One of many modern variations on age-old tools, nail guns are simplified versions of the hammer and nail system that has been in use for centuries. Nail guns are used in a variety of circumstances, ranging from framing houses to installing underlayment and nailing wood trim or other types of finish material. Any type of nail gun can be used with 2-by-4 material, with the only variation being the type of installation performed, which changes if you need a finish nailer or a rough-in nailer.
Framing nailers are specifically designed to be used with framing or roughing-in a house. They shoot longer nails, typically 3 inches, into the 2-by-4 material when framing a house. Framing is the internal structure that makes up the skeleton of a home, and it is not meant to be pretty or finished. These are usually stick type nail guns, which means the nails are loaded into a clip that looks like a clip for a hand gun.
Generally sold in coil format, which means the nails are loaded into a chamber on the nail gun in a coil, roofing nailers use shorter nails than framing nail guns. Usually these nails are about 1-1/2 inches in length and are most commonly used to install roof shingles, siding, underlayment for ceramic tile and natural stone or sheets of veneer on top of 2-by-4 material. These are not framing nails and are not meant to be used in load-bearing situations.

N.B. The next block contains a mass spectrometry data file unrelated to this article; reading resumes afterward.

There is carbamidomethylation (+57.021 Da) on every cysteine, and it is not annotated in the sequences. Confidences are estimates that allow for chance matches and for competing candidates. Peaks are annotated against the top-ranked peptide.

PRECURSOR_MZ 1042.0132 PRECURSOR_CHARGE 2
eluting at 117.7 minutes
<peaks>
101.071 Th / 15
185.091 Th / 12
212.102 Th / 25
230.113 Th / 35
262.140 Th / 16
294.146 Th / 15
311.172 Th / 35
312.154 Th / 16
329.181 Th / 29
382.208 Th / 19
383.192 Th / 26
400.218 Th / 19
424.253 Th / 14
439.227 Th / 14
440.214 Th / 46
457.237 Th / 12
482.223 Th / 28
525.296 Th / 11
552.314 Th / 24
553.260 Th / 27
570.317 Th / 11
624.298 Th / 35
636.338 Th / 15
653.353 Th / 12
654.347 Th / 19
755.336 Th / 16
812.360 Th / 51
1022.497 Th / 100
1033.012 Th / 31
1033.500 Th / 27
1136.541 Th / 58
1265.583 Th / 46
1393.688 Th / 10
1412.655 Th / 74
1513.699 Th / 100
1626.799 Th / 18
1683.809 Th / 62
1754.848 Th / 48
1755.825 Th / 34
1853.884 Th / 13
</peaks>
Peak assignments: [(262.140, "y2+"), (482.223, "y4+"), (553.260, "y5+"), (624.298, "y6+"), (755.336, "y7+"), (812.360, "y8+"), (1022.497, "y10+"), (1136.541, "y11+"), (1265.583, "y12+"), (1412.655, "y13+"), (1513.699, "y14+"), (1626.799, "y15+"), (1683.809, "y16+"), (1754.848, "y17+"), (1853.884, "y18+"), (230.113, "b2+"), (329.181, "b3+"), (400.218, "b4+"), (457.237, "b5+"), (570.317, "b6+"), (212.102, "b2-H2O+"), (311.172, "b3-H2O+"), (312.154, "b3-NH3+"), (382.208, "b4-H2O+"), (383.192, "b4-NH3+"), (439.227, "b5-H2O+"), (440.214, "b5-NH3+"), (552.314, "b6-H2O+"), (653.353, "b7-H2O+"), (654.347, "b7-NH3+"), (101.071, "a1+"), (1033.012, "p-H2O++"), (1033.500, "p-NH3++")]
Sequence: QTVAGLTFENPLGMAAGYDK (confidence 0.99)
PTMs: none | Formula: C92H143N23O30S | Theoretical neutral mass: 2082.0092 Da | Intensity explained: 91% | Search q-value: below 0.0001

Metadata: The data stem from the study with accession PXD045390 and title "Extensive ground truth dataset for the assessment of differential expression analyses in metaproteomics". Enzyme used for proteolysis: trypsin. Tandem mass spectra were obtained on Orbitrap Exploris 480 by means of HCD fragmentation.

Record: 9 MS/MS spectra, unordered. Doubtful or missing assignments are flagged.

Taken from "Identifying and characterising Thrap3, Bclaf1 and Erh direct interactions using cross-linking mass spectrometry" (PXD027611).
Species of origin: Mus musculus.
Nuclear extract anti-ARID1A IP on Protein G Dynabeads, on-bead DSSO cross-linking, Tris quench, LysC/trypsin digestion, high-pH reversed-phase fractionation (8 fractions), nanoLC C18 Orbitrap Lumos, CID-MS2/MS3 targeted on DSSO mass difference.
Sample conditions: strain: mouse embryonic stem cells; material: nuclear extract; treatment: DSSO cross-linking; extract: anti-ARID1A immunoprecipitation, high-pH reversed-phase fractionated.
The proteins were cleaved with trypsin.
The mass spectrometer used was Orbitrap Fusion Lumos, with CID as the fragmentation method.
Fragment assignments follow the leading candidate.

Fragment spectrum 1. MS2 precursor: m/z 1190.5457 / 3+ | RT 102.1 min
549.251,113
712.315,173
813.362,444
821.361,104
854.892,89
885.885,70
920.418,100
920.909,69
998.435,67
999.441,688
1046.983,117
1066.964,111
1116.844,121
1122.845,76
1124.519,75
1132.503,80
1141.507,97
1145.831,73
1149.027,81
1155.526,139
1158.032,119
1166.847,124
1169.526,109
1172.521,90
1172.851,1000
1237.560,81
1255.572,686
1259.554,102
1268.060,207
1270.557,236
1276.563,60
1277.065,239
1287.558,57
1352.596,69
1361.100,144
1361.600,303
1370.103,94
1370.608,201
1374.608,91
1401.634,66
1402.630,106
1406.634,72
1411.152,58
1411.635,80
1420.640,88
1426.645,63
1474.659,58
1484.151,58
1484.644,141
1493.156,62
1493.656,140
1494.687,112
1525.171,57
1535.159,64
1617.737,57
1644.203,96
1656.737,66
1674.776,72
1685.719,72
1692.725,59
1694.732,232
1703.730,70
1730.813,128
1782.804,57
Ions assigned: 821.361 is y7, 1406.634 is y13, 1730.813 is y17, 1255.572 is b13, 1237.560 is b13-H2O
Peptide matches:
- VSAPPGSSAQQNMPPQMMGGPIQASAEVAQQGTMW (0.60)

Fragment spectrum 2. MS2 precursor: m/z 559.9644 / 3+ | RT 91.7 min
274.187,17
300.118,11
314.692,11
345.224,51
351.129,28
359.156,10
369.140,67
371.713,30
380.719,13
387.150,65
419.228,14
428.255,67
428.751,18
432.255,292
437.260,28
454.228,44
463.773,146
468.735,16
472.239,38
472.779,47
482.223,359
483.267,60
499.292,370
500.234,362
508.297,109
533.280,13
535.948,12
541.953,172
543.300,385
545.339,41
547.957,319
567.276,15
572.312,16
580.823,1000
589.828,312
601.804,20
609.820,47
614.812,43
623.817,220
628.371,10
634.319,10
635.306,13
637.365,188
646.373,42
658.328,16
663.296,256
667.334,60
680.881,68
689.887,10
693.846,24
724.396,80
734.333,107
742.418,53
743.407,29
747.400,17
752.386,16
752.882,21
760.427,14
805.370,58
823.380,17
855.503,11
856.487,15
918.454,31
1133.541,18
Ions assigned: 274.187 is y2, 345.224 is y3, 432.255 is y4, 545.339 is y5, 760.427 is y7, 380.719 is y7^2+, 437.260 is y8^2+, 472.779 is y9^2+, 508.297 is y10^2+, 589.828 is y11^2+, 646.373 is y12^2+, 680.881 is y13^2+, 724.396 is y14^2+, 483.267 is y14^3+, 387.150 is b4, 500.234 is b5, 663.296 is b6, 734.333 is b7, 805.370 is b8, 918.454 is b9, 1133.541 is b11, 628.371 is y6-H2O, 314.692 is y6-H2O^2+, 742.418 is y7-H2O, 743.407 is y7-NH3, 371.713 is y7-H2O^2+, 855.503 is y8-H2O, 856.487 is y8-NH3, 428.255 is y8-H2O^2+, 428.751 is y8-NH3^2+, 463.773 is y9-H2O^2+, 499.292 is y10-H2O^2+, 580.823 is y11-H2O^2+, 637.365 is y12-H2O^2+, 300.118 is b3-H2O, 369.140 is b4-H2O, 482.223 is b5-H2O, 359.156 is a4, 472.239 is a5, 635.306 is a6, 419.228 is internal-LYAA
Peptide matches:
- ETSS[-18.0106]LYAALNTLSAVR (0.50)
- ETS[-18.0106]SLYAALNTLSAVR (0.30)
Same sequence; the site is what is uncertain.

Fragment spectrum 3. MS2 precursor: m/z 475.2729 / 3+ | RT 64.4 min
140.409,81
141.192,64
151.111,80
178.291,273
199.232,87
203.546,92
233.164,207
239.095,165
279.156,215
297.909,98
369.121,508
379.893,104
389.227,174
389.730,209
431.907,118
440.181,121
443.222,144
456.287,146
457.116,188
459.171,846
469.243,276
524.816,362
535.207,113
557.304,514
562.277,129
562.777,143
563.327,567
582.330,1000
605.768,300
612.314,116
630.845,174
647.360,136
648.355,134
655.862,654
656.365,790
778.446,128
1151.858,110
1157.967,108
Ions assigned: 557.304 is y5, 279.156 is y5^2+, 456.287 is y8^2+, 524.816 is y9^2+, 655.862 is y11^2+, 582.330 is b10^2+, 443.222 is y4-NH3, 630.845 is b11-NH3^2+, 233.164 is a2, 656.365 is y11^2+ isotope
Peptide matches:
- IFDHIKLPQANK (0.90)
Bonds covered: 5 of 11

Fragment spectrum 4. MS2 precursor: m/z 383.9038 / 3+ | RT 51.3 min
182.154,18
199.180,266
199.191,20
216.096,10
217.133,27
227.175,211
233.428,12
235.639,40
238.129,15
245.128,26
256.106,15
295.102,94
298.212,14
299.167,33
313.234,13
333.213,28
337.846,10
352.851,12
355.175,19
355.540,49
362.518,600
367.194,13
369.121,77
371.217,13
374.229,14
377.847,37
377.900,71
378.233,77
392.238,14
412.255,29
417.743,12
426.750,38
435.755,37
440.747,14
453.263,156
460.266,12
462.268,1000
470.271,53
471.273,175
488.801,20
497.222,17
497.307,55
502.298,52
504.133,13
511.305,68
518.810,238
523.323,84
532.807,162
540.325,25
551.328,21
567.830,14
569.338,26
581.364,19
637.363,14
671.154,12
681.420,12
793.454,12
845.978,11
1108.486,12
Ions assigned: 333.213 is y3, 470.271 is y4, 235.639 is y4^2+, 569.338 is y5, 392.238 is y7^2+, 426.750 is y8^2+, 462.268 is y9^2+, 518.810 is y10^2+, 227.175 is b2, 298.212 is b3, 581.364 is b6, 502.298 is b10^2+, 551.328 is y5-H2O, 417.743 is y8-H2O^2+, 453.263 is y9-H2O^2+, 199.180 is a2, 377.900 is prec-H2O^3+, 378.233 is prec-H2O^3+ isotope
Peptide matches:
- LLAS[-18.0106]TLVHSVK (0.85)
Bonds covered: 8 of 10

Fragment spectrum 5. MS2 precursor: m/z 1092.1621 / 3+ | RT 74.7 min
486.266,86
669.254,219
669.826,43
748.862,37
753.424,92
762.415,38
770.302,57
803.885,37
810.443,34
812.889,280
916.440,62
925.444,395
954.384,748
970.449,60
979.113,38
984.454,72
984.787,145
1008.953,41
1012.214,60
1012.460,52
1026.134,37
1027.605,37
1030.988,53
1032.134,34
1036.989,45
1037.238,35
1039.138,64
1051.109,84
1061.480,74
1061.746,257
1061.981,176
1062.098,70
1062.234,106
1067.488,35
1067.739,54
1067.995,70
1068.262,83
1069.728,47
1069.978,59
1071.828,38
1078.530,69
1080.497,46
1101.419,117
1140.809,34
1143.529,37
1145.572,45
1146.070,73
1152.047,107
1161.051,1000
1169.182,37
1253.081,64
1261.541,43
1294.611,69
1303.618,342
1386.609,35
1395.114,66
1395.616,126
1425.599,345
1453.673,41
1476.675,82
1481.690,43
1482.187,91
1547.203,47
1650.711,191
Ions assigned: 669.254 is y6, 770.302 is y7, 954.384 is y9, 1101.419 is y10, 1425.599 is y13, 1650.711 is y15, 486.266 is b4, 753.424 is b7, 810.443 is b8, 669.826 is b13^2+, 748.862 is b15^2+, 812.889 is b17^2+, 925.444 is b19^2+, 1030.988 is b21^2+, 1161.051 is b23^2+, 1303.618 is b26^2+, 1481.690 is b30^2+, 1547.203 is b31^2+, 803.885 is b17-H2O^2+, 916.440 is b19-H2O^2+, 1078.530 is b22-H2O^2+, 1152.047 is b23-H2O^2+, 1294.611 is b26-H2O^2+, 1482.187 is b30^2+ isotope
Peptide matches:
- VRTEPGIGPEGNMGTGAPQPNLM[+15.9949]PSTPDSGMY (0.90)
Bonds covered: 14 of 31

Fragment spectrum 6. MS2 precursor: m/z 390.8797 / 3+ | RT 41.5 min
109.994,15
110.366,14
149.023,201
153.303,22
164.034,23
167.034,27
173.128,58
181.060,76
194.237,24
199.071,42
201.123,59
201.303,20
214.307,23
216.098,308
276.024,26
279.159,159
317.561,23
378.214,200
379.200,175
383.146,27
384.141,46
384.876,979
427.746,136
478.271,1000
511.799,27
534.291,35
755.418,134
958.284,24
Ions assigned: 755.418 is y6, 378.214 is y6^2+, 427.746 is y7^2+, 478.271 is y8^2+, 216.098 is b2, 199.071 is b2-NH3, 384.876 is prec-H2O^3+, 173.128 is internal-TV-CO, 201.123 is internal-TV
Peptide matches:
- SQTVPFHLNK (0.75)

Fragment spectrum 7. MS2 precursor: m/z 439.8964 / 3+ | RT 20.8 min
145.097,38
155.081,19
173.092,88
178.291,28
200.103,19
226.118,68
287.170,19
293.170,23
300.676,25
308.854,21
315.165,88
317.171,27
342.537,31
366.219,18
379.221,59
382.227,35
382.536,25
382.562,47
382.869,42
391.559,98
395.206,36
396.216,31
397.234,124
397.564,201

Similar to framing nail guns, finish nailers use a stick format, but rather than using large, rough nails, finish nailers are used in trim work. Trim work is any type of trim that is installed on top of the 2-by-4 material, ranging from baseboards to trim around windows, doors and ceilings. The nails are small, generally only around an inch in length, and have a very small dimension, making them invisible after they are sunk into the wood past the surface of the trim.
Pneumatic Versus Electric
Whether you use a pneumatic nail gun or an electric model depends on the job. Finish projects can rely on electronic power, either from a battery or an outlet, but for framing and for using roofing nailers you should use a pneumatic gun because it provides far more pressure. Trying to use an electric nail gun with rough-in framing and installing underlayment can lead to frustration, as the electric-powered nail guns usually lack sufficient power to continually drive the nails into the 2-by-4s with enough force. Instead, electric models are best reserved for finish situations.